14. Additional reason for shutdown may be a problem with the energy supply which comes in a “block” with several plugs (wires) to connect to hard drive, cd/dvd drive etc. If that one is failing, pc will shut down on regularly and unexpected (no warning) moments and sometimes not start at all, even after hitting the power button on-off, sometimes until you wait for e.g. 30 minutes or 1 hour.

    So yes, first possible cause of the shutdown is that the fans do not properly work, whatever the reason may be (dust, not powerful enough, bad power contact etc.). The second one is the energy supplier itself.

    Also software failure is a possible cause, though hardware not functioning, the most probable.

  15. I have a dedicated computer for security with several cameras. I have had many many warnings of system overheat. Over the weekend sometimes I found the computer shut down on monday and had to reboot it. There were no dust bunnies and I cut a hole in the side of the case and installed a 6 inch 220 volt fan. The problem continued for about a year then it started failing every hour. The FIX was to replace the 1.2 year old power supply. Craziest thing I ever saw. But its been working now for 4 years without a hitch.

  16. Vacuming can be dangerous.
    While cleaning the keyboard of my notebook I was using the brush attachment on the vacum cleaner hose to clean the keyboard. This worked good. So I thought using the hose attachment without the brush would work even better. It sucked three keys off the keyboard. Luckily I had just replaced the dust bag so I found all the parts to the keys. But it was a real hassle getting the keys back together.
    Fred Langa, on one of his newsletters had a really good article on cleaning computers, with tips and dangers to watch out for.

  17. I’ve also seen the blades of a cooling fan physically blocked by a wire inside the case. With more and more elements crammed inside, many of which have multiple wires running to and from them, it’s very important to close the case carefully and then make sure the fans are operating properly. A high-frequency clicking sound can also be a warning that a wire is starting to brush against a rotating blade. Not only can this cause over-heating, but there is a real possibility of an eventual short circuit if the insulation is completely worn off the offending wire.

  18. Another possible cause is the motherboard itself. There is a temperature sensor on the board under the processor. If that sensor has failed and is indicating an extremely high temp, the board will shutdown. This is usually a surface mounted, non-replaceable component. The fix would be a new motherboard.

  19. To clean the inside of my computer, I simply use a drinking straw with the bottom taped (with electricians tape) inside of the edge attachment on my vacuum cleaner.

    Just wrap the tape gently around the straw until all the suction is coming from within the straw only. When finished, just peel the tape off along with the straw and throw it away.

    This makes getting into the fan crevices so much easier and insures that I don’t accidentally ram my hardware components with the hard vacuum attachments.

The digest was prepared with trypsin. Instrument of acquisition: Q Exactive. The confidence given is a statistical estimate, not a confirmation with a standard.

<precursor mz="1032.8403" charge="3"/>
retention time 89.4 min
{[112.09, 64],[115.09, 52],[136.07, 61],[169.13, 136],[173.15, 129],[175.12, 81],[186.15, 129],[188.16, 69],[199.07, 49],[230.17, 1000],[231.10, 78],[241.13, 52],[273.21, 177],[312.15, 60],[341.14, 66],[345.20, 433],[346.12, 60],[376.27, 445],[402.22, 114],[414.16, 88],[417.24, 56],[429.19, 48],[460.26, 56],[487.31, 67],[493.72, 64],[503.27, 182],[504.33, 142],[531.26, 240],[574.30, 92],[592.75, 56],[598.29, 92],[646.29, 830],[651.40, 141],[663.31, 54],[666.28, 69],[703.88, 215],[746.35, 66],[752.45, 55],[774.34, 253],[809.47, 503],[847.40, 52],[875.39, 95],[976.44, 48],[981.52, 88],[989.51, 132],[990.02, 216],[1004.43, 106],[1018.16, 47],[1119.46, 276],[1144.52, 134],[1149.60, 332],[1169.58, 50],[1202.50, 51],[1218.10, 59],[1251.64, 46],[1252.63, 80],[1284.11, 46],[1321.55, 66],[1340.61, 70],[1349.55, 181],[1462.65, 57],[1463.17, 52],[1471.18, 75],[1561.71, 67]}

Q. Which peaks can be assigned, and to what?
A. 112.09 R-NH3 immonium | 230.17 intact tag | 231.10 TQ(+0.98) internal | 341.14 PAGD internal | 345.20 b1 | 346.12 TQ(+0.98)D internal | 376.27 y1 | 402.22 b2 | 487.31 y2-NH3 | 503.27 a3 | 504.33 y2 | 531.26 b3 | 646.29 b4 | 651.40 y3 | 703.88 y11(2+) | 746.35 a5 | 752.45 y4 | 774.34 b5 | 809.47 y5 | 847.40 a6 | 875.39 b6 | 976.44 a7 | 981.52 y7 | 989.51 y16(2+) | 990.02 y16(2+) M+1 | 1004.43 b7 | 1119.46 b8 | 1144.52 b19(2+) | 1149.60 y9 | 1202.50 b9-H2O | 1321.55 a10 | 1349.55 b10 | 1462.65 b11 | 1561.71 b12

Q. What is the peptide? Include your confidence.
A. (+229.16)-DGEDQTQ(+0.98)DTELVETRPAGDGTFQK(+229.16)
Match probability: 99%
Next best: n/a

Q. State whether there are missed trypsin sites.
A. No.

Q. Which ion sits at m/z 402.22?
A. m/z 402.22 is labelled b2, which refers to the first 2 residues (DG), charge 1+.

Of course there are are micro attachments that you can also buy, but this method is cheap and works well enough for me.

  20. re: oveheating and cleaning…would it be wise to install a fan running at low speed a few feet away from the unit?

    Yes and no. Yes, in the sense that it’s likely to help, but no in the sense that it shouldn’t be needed except if the computer happens to be in a particularly warm environment. Normally a well ventilated and clean machine should not need dedicated additional external cooling.

    – Leo
    03-Dec-2008
  21. Just one thought from me.

    SAVE your work about every 15 minutes to the Hard Drive so if something goes wrong all you have lost is 15 minutes of your work.

  22. Besides the fan being free of debris and working properly, another culprit to check is the Thermal grease between the processor and heat sink. It is a gray gel-type liquid deisgned to help “pull” heat away from the processor. Remove the heat sink and clean the bottom of the heat sink and top of the processor gently with a small amount of rubbing alcohol on a rag or paper towel, then apply a small bit of thermal grease and reseat the heatsink. Obviously, remove the power and battery brfore you do this, there is no need to remove the processor if you are careful…

  23. Hey guys! M also facing similar kind of problem with my PC. My PC gets off automatically at any time..I called a computer expert and he suggested me to replace SMPS(power supply switch) but it didn’t helped me..Some times my PC work well and works for hours n some time it gets off(not shut down, it gets off) frequently…what could be the probable reason for that?

  24. Does were you place you computer contribute to this. When i put my computer to convert a movie for me, it shuts down after a while in to the conversion. This happens when i place my laptop on a ‘wooden’ surface. But this doesn’t occur when i place it on a glass surface.

    I could if something blocks airflow or prevents the computer from cooling as it should.

    Leo
    09-Oct-2011

  25. Hi Leo,
    I always enjoy your articles. This one served as a reminder and prompt to do what I should have done 6 months ago.